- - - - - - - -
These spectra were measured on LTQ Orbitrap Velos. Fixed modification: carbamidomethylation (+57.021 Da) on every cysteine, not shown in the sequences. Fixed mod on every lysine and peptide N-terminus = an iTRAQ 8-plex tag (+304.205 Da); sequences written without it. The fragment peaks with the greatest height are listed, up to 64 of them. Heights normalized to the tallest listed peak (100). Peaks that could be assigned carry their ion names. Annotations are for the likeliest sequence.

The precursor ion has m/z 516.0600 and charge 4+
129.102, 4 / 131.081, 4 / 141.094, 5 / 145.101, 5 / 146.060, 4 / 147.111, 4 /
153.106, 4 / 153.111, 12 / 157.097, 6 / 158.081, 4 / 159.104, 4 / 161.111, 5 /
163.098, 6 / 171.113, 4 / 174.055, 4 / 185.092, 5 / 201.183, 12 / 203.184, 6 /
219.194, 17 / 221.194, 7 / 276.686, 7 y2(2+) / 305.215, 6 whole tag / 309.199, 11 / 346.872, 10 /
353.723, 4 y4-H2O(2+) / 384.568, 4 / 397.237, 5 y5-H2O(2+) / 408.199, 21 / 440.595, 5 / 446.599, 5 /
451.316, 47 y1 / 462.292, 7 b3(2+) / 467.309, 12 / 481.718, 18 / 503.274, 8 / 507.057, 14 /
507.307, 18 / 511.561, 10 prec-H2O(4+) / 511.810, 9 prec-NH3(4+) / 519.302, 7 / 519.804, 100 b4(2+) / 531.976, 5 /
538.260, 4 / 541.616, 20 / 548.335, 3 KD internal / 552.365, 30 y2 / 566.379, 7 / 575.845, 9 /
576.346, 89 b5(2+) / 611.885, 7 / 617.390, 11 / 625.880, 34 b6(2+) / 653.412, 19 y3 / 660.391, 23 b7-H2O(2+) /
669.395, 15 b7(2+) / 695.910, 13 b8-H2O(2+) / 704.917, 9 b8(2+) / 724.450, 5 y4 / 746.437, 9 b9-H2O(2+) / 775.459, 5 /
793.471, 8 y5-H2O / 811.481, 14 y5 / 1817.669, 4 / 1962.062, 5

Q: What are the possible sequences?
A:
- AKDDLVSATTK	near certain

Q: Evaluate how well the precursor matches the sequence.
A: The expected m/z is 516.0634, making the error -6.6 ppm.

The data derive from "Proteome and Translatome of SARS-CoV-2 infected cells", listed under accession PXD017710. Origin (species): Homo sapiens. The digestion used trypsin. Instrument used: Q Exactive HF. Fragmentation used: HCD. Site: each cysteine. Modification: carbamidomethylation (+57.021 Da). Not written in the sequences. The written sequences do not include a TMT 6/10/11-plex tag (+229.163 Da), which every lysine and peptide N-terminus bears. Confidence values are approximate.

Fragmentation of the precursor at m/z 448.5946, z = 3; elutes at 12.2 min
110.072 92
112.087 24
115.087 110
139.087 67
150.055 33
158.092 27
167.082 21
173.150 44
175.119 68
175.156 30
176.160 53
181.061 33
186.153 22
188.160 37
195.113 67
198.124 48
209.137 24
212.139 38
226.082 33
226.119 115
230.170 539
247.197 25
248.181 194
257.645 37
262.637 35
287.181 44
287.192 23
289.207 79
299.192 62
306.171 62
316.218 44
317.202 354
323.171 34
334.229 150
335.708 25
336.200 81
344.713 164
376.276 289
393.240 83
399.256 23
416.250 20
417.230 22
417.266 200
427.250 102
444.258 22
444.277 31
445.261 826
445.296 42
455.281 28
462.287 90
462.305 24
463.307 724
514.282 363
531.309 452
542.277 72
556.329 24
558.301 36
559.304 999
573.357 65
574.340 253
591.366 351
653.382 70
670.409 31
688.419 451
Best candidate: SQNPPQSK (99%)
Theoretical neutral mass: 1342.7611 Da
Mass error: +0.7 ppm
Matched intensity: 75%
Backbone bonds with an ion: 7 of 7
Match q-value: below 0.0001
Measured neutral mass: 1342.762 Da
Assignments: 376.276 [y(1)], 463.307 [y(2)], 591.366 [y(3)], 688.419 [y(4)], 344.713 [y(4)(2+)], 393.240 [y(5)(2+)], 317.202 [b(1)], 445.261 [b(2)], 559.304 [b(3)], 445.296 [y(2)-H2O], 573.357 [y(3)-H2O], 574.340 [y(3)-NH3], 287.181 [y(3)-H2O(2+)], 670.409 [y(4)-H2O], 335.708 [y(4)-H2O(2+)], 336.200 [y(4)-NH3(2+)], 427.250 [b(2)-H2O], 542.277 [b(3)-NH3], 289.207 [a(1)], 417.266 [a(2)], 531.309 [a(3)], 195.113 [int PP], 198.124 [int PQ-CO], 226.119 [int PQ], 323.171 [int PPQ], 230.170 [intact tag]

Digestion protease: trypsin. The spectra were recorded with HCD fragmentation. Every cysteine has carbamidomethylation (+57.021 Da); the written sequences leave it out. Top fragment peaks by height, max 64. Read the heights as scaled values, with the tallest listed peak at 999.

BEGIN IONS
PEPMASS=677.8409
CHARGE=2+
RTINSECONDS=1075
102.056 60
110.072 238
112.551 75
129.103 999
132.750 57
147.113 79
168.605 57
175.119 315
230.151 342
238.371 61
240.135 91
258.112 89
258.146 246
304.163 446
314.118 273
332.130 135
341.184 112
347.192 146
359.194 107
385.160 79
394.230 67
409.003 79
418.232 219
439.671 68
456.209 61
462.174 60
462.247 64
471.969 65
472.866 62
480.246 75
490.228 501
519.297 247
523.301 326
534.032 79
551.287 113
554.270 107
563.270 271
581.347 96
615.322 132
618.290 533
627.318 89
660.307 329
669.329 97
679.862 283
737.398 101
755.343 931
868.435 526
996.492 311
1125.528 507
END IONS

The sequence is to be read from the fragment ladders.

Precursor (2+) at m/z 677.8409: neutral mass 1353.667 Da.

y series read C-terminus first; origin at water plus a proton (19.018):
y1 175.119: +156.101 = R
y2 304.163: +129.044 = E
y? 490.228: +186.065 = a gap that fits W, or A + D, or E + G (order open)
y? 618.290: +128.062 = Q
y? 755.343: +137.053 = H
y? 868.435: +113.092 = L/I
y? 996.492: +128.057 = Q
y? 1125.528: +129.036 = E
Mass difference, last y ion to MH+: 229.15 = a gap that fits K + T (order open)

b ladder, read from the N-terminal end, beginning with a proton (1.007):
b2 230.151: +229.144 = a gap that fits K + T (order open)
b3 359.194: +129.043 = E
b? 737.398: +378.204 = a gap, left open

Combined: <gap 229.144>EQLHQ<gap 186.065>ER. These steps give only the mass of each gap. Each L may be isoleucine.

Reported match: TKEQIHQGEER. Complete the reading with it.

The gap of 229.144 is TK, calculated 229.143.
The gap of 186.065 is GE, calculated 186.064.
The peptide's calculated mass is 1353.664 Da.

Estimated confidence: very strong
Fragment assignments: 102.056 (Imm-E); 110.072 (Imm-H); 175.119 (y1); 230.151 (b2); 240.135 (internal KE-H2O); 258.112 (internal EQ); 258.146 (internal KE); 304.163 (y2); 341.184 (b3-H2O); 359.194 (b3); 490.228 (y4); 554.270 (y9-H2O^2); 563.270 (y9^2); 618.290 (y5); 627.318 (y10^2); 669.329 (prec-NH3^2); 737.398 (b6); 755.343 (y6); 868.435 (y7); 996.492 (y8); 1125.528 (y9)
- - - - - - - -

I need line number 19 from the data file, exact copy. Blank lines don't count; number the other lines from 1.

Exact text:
The data derive from "Proteome and Translatome of SARS-CoV-2 infected cells", listed under accession PXD017710. Origin (species): Homo sapiens. The digestion used trypsin. Instrument used: Q Exactive HF. Fragmentation used: HCD. Site: each cysteine. Modification: carbamidomethylation (+57.021 Da). Not written in the sequences. The written sequences do not include a TMT 6/10/11-plex tag (+229.163 Da), which every lysine and peptide N-terminus bears. Confidence values are approximate.